I'm trying to figure out the best way to make clean dovetails joints using a router (maybe?). I've tried by hand, results were not so good. I got excited a while back and bought one of those porter cable router jigs. It kind of worked but chipped out great chunks of the dove tail when I tried to use it. That ended up a mess for me.

Now I was tempted by the incra router table and fence system which seems accurate at least. Someone showed me something called the woodrat which looked interesting at first but started to look a little hokey as the demo video went on.

I was all excited to get an incra table but then I thought, is this just going to chip everywhere like the jig? So I'm not sure the best route to go.

I'm a moderately experienced hobbyist, and I don't have a router table yet. About the most complicated thing I've built is a crib with mortise and tenon joints. I want to be able to make dovetails to make drawers and boxes.

  • Are you specifically interested in router / jig based approaches? Dovetails can of course be cut by hand with some practice, or via combined power tool and manual approaches...
    – keshlam
    Apr 5 '15 at 13:35
  • I think I'd like some kind of jig approach, doesn't have to be a router. I've done them by hand, saw and chisel, they didn't come out great. I tried with a band saw and chisel too. Same problem they weren't very clean.
    – confused
    Apr 5 '15 at 14:55
  • It's also possible the issue is with the tools or the technique, rather than the jig itself. Wrong/dull/chipped bit, direction of cut, that sort of thing. finewoodworking.com/how-to/video/…
    – Daniel B.
    Apr 5 '15 at 15:06
  • Is a jig for the hand saw acceptable? Using for example this jig/guide with this kind of saw, I get perfectly clean dovetails, and it is very easy indeed. If you want a proper router jig (like e.g. WoodRat), prepare to spend ~500 currency (without router and without bits).
    – Damon
    Apr 5 '15 at 18:56
  • I see several questions here...if you're asking for the "best" way to cut dovetails, you're likely to get subjective answers based on several people's personal opinions and preferences. It is possible to make clean hand-cut dovetails but they require practice and proper technique. If you specifically want to use a router, it would be better to explain your process when using the jig and find out (1) if there's anything you can do to achieve better results with that jig, or (2) if you need to look into other methods.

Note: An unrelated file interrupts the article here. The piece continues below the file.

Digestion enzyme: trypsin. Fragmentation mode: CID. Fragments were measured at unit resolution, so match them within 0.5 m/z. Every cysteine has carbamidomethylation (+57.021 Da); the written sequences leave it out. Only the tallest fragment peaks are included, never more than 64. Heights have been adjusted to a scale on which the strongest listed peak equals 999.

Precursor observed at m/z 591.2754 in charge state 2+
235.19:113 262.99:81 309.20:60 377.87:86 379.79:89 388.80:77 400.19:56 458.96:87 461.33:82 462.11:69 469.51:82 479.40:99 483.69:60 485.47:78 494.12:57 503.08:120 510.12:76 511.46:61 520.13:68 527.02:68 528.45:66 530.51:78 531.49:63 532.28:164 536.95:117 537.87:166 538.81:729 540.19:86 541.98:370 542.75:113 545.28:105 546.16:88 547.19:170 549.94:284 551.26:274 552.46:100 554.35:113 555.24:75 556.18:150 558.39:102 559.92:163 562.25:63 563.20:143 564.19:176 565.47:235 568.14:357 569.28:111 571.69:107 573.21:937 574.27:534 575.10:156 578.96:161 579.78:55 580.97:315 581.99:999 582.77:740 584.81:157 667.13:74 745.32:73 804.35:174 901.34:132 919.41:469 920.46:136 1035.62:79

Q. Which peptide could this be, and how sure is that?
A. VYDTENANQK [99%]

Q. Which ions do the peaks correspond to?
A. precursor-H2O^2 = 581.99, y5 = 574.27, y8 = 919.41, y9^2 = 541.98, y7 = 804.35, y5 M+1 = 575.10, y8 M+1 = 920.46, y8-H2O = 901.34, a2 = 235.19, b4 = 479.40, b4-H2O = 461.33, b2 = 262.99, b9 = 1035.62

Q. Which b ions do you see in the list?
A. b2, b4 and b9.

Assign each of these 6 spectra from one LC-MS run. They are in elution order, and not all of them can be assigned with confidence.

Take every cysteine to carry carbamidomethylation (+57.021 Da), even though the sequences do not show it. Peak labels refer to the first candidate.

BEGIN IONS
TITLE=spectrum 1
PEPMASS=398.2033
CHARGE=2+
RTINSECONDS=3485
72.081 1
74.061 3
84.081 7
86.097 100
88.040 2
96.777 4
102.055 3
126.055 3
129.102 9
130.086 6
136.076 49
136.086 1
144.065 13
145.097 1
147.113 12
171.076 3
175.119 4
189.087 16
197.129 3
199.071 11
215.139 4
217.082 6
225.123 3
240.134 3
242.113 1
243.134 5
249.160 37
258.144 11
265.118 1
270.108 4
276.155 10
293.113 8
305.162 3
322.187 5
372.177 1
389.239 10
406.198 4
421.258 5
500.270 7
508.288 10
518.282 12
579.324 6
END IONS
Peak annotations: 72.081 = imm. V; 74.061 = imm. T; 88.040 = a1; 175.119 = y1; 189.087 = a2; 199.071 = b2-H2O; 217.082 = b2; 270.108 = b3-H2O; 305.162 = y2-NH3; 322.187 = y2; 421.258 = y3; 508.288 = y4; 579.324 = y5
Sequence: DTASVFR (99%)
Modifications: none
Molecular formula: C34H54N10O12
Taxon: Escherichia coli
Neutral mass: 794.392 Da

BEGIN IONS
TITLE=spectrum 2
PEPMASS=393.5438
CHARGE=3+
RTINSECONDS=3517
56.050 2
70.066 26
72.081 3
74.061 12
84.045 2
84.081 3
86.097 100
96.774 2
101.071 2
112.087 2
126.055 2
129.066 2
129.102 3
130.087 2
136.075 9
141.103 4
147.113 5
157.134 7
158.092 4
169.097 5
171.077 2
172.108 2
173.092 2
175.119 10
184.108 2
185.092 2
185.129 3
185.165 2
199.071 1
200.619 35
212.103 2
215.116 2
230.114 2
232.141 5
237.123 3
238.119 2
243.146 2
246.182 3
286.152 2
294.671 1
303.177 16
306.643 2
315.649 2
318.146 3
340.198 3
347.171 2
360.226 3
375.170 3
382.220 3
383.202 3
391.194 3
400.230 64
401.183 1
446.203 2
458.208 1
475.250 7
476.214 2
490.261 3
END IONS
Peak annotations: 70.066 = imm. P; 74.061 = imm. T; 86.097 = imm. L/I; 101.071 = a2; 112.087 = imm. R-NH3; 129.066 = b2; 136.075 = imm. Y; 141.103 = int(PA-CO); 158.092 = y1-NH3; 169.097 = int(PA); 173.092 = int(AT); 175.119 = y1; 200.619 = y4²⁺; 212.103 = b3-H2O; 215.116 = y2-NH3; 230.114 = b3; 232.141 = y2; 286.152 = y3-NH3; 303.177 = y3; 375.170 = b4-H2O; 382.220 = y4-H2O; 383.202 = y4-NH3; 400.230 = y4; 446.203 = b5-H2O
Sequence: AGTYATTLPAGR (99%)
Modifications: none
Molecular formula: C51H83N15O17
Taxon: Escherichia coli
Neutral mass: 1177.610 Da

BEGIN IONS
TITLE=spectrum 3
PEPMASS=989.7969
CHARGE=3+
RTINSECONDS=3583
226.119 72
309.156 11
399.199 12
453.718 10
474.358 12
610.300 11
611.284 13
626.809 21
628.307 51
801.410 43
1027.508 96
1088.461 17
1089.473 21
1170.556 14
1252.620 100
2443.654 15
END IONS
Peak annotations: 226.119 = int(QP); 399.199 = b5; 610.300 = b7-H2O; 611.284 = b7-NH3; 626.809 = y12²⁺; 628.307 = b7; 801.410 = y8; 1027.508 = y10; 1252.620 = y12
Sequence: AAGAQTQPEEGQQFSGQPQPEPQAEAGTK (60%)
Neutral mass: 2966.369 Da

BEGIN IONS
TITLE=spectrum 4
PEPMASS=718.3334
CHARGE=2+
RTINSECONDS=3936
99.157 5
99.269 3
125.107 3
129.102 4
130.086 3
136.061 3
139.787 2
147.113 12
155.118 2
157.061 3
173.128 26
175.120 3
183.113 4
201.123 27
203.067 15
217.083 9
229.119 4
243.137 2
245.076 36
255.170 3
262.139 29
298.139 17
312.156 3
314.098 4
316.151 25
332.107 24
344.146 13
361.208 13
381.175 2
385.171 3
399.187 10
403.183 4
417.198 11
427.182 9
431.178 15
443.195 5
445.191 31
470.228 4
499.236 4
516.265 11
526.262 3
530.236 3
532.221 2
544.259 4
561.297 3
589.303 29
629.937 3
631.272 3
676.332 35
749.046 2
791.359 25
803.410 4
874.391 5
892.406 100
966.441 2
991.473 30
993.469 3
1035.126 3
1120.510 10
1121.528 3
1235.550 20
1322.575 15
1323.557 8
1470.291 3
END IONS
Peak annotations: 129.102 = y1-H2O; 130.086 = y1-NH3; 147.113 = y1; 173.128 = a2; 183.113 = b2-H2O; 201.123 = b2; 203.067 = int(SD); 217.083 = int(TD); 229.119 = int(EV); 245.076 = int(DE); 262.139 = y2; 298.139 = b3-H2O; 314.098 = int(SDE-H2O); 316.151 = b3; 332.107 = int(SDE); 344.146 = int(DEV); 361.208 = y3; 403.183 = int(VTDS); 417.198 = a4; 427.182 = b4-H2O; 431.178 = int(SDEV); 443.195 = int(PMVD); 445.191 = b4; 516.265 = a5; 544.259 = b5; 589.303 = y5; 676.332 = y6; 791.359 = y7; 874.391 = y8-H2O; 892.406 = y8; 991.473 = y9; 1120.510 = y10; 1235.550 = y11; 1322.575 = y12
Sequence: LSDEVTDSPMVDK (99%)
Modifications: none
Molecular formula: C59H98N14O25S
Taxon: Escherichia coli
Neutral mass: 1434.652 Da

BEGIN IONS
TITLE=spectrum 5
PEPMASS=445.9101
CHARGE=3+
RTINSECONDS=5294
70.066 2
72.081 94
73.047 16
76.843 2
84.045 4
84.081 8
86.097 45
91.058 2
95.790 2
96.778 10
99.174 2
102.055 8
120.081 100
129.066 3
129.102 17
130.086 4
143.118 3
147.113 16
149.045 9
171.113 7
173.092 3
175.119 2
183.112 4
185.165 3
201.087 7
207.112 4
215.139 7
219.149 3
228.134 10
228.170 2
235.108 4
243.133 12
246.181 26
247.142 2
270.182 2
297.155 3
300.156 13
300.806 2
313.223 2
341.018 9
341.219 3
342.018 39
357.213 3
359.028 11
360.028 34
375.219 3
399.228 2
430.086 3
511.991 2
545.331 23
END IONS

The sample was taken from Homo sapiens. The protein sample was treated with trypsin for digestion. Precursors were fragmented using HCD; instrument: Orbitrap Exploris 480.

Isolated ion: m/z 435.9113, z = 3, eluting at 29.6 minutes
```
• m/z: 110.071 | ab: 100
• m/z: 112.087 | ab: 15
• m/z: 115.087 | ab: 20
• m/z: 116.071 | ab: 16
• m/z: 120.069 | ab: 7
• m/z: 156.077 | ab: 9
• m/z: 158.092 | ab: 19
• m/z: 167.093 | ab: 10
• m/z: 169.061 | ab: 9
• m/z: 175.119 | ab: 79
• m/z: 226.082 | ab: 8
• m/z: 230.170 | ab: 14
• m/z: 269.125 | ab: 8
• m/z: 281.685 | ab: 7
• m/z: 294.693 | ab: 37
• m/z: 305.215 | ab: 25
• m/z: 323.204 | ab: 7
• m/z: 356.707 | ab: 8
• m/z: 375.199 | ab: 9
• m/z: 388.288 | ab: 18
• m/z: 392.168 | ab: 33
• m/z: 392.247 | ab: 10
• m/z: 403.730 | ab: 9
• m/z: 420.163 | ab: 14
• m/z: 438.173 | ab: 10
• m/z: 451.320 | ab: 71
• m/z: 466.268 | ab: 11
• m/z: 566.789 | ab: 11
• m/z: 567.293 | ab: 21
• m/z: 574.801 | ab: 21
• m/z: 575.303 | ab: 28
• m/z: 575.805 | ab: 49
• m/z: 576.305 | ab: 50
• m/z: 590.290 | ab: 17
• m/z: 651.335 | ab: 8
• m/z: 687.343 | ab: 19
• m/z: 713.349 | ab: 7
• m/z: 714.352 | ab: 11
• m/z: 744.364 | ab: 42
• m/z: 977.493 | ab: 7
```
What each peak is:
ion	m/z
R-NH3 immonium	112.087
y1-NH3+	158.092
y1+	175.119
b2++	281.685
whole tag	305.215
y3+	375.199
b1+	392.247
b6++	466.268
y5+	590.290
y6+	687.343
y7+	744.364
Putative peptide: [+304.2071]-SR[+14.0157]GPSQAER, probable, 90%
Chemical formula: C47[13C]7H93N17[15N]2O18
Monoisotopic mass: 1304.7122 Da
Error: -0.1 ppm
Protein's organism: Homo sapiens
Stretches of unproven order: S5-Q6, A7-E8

– rob
    Apr 5 '15 at 18:56

I have tried several different router-dovetail jigs with varying levels of success. I have had the most success with the Keller Dovetail system. I was at a woodworking show a few years ago, and saw it being demonstrated by the inventor. I was pretty skeptical about it being better than the others I had tried, but he handed me the jig, took about 1 minute to explain how it worked, and then I cut some perfectly fitting dovetails on my first try.

Some caveats: the jig does require some setup, and doing the setup correctly is very important (mostly milling a very square piece of wood to attach it to, and making sure it is aligned perfectly). Once the initial setup is done, you can cut dovetails or finger joints. My test project was a small pine box using the finger joint bits with the jig. The dovetail version came out just as tight.

First Project

I also have the PORTER-CABLE 4210 12-Inch Dovetail Jig. It works well for half blind dovetails but you have to be careful about the boards not slipping. Some self-adhesive sandpaper along the clamp mechanism really helps with that.

I have tried the Leigh jig and the Omnijig. Both are very versatile but are considerably more complex to setup and for an infrequent user such as myself, it was more work than it was worth.

  • 1
    Would it be better to add a picture that does not just look like a finger or box join?
    – Matt
    May 17 '15 at 12:08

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